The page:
Over the course of the next four years, the company would complement its initial success with a diverse catalog including such controversial efforts as A Film Unfinished (a horrifying documentary about propaganda during the Nazi’s reign in Germany), a pre-Where the Wild Things Are overview of the book’s author (Tell Them Anything You Want: A Portrait of Maurice Sendak), and a well received portrait of actor John Cazale. From Yauch’s end, film was activism, and many of the titles centered on important issues like conservation (If a Tree Falls… , Zero Impact Man), 9/11 (Rebirth) and the environmental impact of multinational corporations (Bananas*). However, these more serious releases were almost always counteracted by oddball offerings like the insane Christmas movie Rare Exports or the meta Mad Max, Bellflower.
In the last few years, Oscilloscope has truly increased its award season presence. Banksy’s brilliant Exit Through the Gift Shop became a presumptive Oscar winner (it was eventually beaten by the anti-Wall Street screed, Inside Job) on its way to dozens of critic and guild acknowledgements, while the compelling period drama Meeks’ Cutoff earned similar accolades. And just last year, the company pushed hard for one of its best titles ever, an unhinged parental nightmare entitled We Need to Talk About Kevin. Featuring Tilda Swinton in what was, arguably, the best performance of 2011, it marked a turning point of sorts for Oscilloscope. It argued for the organization’s range, as well as its desire to take risks.
It will be interesting to see where the company goes from here. Without its founder and chief artistic influence, Oscilloscope stands at a crossroads. While already prepping a series of titles for 2012 (including Brooklyn Brothers Beat The Best and Shut Up and Play the Hits), the last vestiges of Yauch’s influence can be seen. Naturally, those remaining behind will do everything they can to keep the label vital and vibrant, if not just as a tribute, but as part of their current place in the industry dynamic. While never really invited to the big party, Oscilloscope still stands as a formidable force on the outside, clamoring for its inclusion by the very nature of its product.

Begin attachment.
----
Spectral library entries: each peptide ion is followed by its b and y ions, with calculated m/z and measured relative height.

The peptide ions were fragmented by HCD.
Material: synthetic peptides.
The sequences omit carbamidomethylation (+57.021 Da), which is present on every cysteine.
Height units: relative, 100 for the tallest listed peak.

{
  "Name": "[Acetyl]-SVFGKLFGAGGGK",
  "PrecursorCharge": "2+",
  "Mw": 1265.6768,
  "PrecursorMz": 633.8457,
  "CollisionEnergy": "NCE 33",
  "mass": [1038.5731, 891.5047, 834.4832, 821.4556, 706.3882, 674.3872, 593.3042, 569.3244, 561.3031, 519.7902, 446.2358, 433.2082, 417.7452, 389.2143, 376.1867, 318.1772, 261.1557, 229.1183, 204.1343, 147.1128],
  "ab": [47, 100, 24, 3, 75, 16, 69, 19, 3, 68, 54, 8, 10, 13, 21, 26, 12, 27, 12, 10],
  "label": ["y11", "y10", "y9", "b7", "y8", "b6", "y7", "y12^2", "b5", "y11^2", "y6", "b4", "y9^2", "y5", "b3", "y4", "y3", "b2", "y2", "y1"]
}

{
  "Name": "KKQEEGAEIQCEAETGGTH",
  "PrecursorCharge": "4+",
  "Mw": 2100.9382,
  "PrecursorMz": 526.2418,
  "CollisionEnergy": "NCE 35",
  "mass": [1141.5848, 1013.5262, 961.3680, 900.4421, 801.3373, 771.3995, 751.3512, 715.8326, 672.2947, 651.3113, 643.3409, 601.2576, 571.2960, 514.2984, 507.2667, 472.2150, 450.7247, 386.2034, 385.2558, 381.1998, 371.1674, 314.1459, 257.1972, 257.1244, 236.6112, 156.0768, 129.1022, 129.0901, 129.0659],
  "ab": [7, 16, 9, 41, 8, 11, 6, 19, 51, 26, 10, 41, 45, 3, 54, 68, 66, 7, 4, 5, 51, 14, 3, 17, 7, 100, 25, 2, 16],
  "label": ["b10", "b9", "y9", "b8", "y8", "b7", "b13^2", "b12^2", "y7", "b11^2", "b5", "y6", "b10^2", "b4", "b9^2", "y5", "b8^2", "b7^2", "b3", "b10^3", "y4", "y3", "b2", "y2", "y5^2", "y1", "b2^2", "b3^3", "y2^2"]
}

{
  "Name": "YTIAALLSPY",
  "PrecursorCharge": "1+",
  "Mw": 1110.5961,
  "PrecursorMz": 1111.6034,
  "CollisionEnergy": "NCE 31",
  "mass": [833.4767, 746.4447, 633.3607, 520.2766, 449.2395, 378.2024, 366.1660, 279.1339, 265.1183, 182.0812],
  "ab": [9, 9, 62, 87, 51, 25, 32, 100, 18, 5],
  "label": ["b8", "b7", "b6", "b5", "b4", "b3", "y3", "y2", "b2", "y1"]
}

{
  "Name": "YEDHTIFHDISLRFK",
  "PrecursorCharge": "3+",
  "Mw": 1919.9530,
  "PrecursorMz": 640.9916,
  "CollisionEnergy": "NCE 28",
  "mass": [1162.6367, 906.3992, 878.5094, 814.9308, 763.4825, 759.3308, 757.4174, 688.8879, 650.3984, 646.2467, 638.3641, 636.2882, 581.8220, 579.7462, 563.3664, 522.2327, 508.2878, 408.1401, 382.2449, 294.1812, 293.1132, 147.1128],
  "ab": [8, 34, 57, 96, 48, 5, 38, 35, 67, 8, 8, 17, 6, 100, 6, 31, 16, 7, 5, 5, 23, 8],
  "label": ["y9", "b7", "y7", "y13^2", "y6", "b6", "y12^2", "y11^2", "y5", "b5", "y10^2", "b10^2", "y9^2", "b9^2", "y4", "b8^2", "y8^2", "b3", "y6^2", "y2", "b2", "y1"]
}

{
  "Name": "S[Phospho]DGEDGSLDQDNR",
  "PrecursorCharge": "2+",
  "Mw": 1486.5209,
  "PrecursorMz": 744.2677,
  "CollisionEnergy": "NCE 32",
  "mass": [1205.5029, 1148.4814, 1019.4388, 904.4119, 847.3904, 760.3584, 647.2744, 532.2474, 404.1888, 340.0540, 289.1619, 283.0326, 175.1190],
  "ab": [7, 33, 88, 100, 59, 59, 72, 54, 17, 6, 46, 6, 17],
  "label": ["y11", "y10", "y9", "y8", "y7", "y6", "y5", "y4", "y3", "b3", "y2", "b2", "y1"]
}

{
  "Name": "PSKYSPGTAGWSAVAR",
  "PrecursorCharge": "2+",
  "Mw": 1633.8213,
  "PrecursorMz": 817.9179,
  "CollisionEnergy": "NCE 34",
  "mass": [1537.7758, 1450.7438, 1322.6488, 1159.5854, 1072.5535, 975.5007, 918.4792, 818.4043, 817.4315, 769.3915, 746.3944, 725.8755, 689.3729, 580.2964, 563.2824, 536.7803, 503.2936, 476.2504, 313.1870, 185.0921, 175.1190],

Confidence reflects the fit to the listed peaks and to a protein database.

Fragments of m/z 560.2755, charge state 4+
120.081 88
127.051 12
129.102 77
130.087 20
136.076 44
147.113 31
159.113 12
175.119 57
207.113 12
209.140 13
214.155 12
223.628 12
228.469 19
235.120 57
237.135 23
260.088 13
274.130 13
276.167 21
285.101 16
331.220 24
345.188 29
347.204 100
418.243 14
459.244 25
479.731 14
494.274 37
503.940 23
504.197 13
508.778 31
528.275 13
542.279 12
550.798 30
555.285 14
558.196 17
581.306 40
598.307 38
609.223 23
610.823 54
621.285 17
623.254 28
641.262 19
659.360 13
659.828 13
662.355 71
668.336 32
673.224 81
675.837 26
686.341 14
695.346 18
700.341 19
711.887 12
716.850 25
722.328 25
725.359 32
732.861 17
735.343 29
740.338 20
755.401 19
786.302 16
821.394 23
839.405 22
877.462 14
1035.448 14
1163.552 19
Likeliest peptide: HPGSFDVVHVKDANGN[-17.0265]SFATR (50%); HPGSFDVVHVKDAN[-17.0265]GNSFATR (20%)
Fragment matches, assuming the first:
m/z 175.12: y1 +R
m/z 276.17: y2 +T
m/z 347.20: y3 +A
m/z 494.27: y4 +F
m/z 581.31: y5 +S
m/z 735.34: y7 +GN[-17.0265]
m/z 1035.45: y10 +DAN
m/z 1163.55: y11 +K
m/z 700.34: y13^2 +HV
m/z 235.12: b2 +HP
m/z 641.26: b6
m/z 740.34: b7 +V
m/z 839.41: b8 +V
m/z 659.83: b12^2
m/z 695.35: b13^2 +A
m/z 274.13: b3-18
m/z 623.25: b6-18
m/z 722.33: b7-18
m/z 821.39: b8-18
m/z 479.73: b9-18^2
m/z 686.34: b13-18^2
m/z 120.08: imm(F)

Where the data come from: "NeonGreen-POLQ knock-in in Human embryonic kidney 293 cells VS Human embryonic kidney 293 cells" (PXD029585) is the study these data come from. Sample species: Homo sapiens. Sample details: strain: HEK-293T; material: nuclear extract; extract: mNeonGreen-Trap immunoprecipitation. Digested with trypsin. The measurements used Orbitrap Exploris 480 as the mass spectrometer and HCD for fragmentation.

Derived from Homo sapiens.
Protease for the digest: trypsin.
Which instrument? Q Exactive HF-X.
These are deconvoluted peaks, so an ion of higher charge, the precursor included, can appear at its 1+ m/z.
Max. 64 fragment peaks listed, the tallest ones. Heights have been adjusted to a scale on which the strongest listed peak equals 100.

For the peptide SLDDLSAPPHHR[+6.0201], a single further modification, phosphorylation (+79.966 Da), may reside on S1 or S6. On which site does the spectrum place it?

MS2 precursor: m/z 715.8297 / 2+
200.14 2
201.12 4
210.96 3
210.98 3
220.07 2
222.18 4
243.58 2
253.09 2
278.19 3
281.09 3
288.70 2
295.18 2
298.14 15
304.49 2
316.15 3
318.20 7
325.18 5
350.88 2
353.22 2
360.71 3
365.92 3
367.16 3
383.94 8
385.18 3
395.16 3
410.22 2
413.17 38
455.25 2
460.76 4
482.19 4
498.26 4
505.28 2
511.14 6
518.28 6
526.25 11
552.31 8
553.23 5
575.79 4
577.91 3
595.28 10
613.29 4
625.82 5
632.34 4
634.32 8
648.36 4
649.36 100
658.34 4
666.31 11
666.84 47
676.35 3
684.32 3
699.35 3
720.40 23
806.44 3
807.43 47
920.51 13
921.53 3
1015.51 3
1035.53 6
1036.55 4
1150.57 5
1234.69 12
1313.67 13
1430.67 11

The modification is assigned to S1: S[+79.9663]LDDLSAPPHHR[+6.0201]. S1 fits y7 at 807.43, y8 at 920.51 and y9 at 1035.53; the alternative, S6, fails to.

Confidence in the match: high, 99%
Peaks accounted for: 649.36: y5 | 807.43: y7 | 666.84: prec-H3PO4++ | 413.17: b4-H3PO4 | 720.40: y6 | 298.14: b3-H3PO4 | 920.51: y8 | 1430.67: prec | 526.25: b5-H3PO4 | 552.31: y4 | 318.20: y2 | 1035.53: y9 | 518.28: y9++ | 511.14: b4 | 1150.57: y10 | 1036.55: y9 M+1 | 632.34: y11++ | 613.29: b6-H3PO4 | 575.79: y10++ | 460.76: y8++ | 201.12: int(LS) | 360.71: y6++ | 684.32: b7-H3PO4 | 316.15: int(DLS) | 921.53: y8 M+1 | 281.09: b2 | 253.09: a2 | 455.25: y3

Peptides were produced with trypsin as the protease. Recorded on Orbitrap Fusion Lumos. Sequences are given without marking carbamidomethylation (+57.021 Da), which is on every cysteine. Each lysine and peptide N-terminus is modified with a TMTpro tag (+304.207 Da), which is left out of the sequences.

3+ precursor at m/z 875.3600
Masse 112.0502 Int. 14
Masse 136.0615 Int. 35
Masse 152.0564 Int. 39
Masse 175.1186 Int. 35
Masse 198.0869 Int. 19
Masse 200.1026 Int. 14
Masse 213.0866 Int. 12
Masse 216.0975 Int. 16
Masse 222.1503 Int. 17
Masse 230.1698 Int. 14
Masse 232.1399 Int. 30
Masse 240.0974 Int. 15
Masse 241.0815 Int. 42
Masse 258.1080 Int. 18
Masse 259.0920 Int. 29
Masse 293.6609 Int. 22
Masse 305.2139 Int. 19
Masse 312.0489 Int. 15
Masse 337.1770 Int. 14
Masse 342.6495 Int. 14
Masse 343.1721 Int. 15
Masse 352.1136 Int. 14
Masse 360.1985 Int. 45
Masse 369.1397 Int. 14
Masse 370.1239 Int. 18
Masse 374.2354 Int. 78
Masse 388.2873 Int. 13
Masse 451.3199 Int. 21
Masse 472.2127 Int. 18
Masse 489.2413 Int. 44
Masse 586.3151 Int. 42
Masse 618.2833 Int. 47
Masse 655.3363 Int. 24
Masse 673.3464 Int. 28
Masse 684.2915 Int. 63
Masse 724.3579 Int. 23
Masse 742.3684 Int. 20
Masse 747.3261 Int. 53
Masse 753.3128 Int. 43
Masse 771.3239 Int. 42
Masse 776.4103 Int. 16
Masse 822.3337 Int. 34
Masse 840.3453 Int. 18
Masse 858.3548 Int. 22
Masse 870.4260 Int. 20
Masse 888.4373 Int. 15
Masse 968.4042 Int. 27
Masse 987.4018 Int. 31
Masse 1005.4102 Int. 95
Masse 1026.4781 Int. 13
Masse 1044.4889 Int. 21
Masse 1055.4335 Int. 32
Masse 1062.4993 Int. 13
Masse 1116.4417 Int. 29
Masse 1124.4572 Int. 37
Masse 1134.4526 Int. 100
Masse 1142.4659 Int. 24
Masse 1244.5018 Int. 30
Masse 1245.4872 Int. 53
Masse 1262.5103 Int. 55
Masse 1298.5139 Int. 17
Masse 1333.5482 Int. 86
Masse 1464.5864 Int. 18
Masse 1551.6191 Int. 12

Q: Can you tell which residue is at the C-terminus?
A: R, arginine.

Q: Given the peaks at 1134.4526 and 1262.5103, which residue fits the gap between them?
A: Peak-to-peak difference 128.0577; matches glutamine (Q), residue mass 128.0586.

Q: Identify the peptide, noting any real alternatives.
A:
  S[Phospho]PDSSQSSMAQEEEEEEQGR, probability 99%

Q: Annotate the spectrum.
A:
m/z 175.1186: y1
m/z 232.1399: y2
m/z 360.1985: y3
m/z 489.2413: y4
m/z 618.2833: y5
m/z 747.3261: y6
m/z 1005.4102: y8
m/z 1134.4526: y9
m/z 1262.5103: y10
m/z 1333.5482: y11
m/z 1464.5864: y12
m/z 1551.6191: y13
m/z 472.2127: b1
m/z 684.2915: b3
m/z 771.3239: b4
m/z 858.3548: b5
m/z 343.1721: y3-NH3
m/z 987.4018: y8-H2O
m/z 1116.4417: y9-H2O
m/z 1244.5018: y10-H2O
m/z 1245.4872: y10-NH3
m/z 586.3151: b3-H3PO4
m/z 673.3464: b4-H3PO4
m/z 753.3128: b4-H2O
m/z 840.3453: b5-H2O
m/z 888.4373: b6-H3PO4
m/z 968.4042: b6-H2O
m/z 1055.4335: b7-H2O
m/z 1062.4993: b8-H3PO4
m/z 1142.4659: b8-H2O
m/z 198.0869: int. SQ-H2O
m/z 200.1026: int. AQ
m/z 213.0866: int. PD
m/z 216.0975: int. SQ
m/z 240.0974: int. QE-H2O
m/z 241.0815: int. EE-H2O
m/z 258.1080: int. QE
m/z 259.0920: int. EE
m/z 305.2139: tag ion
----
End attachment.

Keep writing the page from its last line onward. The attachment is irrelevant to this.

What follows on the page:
As culture changes and chooses, as past celebrity morphs into deconstructed dismissal and revision, it’s hard to tell where the Beasties will ultimately fall. They remain fixtures, favorites, and founding fathers, but as with all givens, someone is bound to take them apart for the sake of a specious argument. With Oscilloscope, however, Yauch has provided access for ancillary consideration. As a rapper, he must contend with hundreds of voices in an arena where tastes vary like the potency of party punch. As someone who thought outside the box when it came to film and film distribution, Adam Yauch had few equals. Oscilloscope Laboratories will certainly miss his guidance. Hopefully, we film fans will still be included in the corporation’s conversation to come.